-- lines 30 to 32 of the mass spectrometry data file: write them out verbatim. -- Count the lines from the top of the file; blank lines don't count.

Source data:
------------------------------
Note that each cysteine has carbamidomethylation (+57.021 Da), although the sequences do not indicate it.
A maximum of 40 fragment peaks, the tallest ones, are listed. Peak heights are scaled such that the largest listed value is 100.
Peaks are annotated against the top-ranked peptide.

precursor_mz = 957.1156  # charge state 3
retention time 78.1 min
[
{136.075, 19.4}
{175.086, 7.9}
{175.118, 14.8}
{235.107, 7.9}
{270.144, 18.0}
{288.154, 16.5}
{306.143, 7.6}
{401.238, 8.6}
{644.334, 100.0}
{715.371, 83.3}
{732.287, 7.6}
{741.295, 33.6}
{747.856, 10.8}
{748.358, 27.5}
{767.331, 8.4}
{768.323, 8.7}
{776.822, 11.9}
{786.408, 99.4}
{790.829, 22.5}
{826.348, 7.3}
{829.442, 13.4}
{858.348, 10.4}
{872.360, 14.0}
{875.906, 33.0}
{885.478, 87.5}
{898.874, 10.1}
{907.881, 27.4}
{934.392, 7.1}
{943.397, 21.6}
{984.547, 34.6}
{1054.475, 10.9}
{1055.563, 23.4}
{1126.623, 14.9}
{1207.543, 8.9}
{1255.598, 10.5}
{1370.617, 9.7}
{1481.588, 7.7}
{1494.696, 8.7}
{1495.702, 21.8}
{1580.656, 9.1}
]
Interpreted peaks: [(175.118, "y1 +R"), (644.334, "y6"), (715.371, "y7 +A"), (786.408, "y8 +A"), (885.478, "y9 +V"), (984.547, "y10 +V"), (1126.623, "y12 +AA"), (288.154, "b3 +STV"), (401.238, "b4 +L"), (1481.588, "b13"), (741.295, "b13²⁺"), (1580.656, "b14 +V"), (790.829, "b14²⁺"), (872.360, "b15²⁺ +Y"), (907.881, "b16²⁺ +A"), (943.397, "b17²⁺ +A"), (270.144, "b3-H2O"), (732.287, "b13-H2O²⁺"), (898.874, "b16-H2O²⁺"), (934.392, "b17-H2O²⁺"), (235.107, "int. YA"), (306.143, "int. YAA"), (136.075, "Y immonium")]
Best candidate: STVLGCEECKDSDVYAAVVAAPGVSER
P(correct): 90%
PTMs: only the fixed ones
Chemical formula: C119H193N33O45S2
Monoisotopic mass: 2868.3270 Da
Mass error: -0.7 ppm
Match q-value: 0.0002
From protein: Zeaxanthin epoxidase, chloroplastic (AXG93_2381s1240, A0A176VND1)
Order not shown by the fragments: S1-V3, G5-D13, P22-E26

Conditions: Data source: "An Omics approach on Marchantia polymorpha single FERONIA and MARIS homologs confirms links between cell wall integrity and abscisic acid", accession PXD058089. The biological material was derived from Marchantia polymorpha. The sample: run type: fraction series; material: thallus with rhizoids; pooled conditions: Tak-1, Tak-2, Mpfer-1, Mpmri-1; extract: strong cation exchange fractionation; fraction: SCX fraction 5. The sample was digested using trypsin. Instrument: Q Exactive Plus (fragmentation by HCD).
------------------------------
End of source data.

{875.906, 33.0}
{885.478, 87.5}
{898.874, 10.1}